It’s that time of the year when I tally up the eligible health care expenses incurred in the previous year and request reimbursement from my Health Savings Account (HSA).
I don’t use the HSA debit card at the time of service because you never know how much the provider is supposed to write off due to in-network discount and how much insurance will end up covering. I just wait until the dust settles and pay my part of the bill out of pocket — with a rewards card — after the claim runs through insurance.
I put the EOBs in a folder and I record what I paid in a spreadsheet. After the year closes, I request one lump sum from my HSA to reimburse what I paid out of pocket during the year.
When it comes to how to use an HSA, there are primarily two camps. One camp, to which I belong, uses the HSA money to cover current out-of-pocket expenses. One can argue it’s the way an HSA is “supposed to” be used. Another camp would save the receipts but not request reimbursement. They let the money grow in the HSA. Some call the HSA a “stealth IRA” when they use it this way.
Not requesting reimbursement is certainly allowed. The point of saving the receipts is that those expenses will be allowed to be reimbursed at a later time. That later time can be 30 or 40 years in the future. Between now and then, the money grows in the HSA tax free. The difference would be similar to that between a taxable account and a Roth IRA.
Waiting 30 or 40 years before requesting reimbursement is allowed. There was this Q&A in IRS Notice 2004-50 issued in 2004 (emphasis added by me):
Q-39. When must a distribution from an HSA be taken to pay or reimburse, on a tax-free basis, qualified medical expenses incurred in the current year?
A-39. An account beneficiary may defer to later taxable years distributions from HSAs to pay or reimburse qualified medical expenses incurred in the current year as long as the expenses were incurred after the HSA was established. Similarly, a distribution from an HSA in the current year can be used to pay or reimburse expenses incurred in any prior year as long as the expenses were incurred after the HSA was established. Thus, there is no time limit on when the distribution must occur. However, to be excludable from the account beneficiary’s gross income, he or she must keep records sufficient to later show that the distributions were exclusively to pay or reimburse qualified medical expenses, that the qualified medical expenses have not been previously paid or reimbursed from another source and that the medical expenses have not been taken as an itemized deduction in any prior taxable year.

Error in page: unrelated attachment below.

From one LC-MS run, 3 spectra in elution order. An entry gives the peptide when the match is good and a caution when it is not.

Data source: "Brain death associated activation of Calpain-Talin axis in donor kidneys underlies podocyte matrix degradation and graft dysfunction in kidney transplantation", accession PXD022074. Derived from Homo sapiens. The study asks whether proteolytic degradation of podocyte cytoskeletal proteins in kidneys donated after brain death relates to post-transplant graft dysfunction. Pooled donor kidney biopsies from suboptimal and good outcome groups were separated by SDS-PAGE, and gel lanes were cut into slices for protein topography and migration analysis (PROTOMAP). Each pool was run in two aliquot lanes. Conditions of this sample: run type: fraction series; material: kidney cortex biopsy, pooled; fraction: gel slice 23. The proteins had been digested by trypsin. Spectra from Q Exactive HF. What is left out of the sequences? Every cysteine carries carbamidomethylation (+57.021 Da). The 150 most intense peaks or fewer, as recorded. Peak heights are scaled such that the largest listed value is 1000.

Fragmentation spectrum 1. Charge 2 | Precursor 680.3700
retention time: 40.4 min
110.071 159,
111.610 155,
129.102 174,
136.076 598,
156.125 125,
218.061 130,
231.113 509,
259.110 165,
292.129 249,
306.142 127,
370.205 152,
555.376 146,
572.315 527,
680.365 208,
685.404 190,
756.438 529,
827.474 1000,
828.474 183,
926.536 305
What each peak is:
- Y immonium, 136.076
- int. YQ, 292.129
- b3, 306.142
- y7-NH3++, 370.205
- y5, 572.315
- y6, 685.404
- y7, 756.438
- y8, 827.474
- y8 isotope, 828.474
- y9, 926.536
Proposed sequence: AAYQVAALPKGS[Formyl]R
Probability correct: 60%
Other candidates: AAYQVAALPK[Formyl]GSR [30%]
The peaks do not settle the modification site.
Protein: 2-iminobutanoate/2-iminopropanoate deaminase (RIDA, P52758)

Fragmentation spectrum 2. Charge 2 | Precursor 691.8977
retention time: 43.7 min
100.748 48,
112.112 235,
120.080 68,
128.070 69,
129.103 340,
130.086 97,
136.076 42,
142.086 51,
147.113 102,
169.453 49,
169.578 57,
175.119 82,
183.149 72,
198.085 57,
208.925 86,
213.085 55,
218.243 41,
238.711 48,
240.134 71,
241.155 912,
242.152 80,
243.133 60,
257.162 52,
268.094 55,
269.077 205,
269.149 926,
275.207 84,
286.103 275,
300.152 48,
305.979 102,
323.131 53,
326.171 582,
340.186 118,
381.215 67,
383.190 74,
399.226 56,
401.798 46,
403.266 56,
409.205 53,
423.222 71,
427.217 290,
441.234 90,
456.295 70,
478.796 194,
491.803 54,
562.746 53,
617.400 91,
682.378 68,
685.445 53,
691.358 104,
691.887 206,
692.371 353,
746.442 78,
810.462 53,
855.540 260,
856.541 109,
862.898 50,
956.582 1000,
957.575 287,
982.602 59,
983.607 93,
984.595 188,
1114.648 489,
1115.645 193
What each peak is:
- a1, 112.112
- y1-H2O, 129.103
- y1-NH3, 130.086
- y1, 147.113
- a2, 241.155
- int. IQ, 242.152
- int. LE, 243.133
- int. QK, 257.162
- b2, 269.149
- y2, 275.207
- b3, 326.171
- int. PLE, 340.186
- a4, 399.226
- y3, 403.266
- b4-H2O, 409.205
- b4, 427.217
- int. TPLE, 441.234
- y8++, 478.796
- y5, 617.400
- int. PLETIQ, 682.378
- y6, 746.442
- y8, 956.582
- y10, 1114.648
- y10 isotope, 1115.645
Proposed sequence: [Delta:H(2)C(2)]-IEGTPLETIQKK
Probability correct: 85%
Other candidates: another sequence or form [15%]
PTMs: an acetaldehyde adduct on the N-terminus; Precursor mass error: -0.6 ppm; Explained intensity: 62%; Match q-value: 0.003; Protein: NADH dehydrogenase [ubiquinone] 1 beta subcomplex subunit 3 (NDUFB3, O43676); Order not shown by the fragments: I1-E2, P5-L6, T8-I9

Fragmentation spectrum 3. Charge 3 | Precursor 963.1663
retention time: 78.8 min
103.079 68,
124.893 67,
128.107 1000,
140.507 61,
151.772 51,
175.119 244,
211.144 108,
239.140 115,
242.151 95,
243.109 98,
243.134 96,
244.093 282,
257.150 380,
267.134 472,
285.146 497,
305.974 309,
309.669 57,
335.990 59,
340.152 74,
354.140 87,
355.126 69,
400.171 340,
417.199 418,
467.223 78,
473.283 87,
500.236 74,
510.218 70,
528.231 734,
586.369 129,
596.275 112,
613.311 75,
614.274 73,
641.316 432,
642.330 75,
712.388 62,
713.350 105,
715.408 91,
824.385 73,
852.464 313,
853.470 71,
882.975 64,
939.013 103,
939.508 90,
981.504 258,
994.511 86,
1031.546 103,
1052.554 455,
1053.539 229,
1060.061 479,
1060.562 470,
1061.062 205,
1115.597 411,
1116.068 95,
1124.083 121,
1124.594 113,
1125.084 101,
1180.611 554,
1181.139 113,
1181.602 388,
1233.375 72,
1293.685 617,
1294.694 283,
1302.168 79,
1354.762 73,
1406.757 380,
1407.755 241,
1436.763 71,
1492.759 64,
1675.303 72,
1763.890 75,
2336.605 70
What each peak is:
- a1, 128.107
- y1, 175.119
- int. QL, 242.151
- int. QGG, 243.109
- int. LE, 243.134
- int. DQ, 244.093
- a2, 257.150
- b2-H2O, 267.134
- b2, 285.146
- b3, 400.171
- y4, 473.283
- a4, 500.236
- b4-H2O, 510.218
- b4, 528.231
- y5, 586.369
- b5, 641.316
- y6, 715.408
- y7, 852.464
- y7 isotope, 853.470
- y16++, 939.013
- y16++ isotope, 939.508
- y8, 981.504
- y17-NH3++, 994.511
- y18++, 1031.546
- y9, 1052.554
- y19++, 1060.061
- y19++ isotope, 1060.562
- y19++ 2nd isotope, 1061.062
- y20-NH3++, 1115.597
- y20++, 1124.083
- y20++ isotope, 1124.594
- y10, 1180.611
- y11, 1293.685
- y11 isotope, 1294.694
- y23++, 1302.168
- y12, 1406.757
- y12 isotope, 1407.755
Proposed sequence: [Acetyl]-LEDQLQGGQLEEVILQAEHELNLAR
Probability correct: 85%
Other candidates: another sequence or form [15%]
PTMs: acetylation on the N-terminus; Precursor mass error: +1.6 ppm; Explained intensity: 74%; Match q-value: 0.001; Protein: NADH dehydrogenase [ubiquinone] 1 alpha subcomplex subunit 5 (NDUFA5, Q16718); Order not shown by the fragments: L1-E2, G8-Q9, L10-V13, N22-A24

It explicitly said “in any prior year” and “there is no time limit.”
So why do I not take advantage of it and let the money grow tax free for 30 or 40 years then? Note the Q&A doesn’t end with just “there is no time limit.” There is a however after that. The however part puts the burden on you to show that the expenses haven’t been already reimbursed in another way and that you haven’t taken a deduction on those expenses.
I don’t want that burden.
There is a famous saying “you can’t prove a negative.” When you dump 40 years worth of medical expenses on the table, how exactly do you show that they haven’t been reimbursed in a different way? When the burden is on you, you will necessarily have to go through 40 years worth of other records to show that you didn’t reimburse those expenses. If I say “maybe you reimbursed in year 13?” you will have to show your other records in year 13 — “nothing here.” “What about year 19?” You will show year 19. You end up having to show your other records for each and every year in all 40 years.
By choosing to take a distribution every year to cover the eligible expenses incurred in the previous year, I close the chapter and move on. I lose a few hundred dollars worth of future compounding but I also not worry about keeping the receipts and other records forever. Peace of mind makes it worth it.
[Image credit: Flickr user Canadian Pacific]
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